How to buy a second home and rent the first - Movement Mortgage Blog

As a homeowner, when you decide it’s time to move on — maybe you’re relocating, moving your growing family to a bigger house, or looking to downsize — you don’t always need to sell your current home in the process. Sometimes, buying a second home while renting out the first also makes sense.

Not only is it a great way to generate new income, there are plenty of other advantages. Let’s walk through the benefits of investing rather than selling, the implications of applying for a new mortgage when you’re already paying off another, and what goes into converting your first home to a rental property.

 

Renting out your house? Why not just sell?

It might seem easier just to sell your house if you’re moving, and in some cases, it might be. But there are significant advantages to keeping the two transactions separate. Here’s why you might want to consider buying a second home while renting out the first. 

  • New income stream. Will the amount you could get in rent every month cover the mortgage payment in addition to monthly condo fees or homeowner expenses (like insurance and repairs)? If so, leasing your home is a smart way to gain a new source of income.
  • Are buyers scarce? If it’s a buyer’s market — when the supply of homes for sale outweighs the number of potential buyers — you may have more luck finding renters than buyers. Renters know that leases are year-to-year, so they’re often less picky about the squeaky door or smallish kitchen than can turn off a buyer. And if your home’s location rocks (near restaurants, universities, outdoor recreation — whatever’s the draw) you may have a renewable supply of tenants year after year.
  • Are repairs needed? Could your home do with some updates? If so, renting out your house allows you to make little fixes over time. Then, when it’s a seller’s market, you may be able to list it for a higher price.
  • Don’t discount tax breaks! You may be able to write-off some of your rental property ownership when you do your taxes. Partially or fully deductible expenses might include repair and maintenance costs, property management fees, realtor commissions, legal fees, and more. Tax laws differ by state and are subject to change, so make sure you speak with a tax professional if you’re serious about going the landlord route.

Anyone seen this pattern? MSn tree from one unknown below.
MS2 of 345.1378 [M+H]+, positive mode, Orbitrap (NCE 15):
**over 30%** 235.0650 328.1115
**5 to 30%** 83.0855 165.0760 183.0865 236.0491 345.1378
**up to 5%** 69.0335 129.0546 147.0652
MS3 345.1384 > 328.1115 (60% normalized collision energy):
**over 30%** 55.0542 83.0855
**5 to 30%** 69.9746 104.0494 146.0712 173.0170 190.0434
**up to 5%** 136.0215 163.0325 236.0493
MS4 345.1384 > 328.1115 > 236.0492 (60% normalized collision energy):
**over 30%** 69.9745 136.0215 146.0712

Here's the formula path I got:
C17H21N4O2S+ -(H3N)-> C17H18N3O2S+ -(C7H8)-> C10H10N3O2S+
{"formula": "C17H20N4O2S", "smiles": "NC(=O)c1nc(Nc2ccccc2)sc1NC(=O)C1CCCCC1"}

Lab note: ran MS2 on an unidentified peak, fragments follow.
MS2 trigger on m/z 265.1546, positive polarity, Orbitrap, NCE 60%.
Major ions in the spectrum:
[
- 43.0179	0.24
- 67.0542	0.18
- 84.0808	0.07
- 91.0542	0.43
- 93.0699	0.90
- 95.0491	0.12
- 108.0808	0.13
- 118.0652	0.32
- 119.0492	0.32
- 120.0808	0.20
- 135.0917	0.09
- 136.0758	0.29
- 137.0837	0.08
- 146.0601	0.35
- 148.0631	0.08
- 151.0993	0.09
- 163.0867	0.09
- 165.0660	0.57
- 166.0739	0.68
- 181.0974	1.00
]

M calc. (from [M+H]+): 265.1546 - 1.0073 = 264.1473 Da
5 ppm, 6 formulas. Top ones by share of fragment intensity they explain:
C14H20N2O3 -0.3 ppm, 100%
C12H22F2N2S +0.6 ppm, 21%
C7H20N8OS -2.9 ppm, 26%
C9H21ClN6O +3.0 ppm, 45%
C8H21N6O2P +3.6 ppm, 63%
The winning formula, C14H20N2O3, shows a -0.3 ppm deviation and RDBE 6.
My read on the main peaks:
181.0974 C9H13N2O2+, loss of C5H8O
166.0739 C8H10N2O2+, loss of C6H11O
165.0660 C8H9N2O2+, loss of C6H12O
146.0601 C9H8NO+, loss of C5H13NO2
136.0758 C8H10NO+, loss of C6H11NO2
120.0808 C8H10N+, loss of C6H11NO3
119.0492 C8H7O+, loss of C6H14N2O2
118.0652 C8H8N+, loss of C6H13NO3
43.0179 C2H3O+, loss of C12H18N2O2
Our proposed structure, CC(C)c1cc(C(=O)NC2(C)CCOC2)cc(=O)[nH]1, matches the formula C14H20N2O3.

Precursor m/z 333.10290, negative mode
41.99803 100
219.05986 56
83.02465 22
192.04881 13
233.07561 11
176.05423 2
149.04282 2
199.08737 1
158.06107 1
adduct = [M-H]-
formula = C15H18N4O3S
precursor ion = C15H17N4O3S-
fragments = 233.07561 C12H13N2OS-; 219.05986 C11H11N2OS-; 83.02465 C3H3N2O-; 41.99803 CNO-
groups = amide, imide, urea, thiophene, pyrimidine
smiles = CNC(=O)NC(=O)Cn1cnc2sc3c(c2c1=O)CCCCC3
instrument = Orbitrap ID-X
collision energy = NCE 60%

Taking out a second mortgage.

Buying a second home while renting out a house with a mortgage is entirely doable, but there are some small hurdles you’ll have to overcome

  • Choosing the right home loan. The first step to getting started is to review your existing mortgage. If your lender allows renting (some don’t), you may have to wait a bit before a primary residence can become a rental property. Act too soon after taking out the initial mortgage and you may be facing a penalty. If your mortgage has clauses against reclassifying your residence as a rental property, you might look into taking out a home equity line of credit or refinancing to a loan that does allow it. Look into conventional mortgages, like Fannie Mae and Freddie Mac. These are usually not as strict on the types of properties you can use them for. However, they often will require higher credit scores and slightly more down payment.
  • Speaking of down payments. In most cases, lenders will ask for a standard 20% down payment to fund the purchase of your second home. Smaller down payments may be allowed if you meet specific financial requirements, but a lower down payment might result in a less favorable interest rate, which could end up costing thousands over the life of the loan. 
  • Don’t forget about insurance. You’ll also want to dig into your homeowner’s insurance policy. The carrier may need to make changes if you plan to rent out your home and may require supplemental coverage or landlord insurance. Ask about how your annual rates may change. 

 

Can you afford it?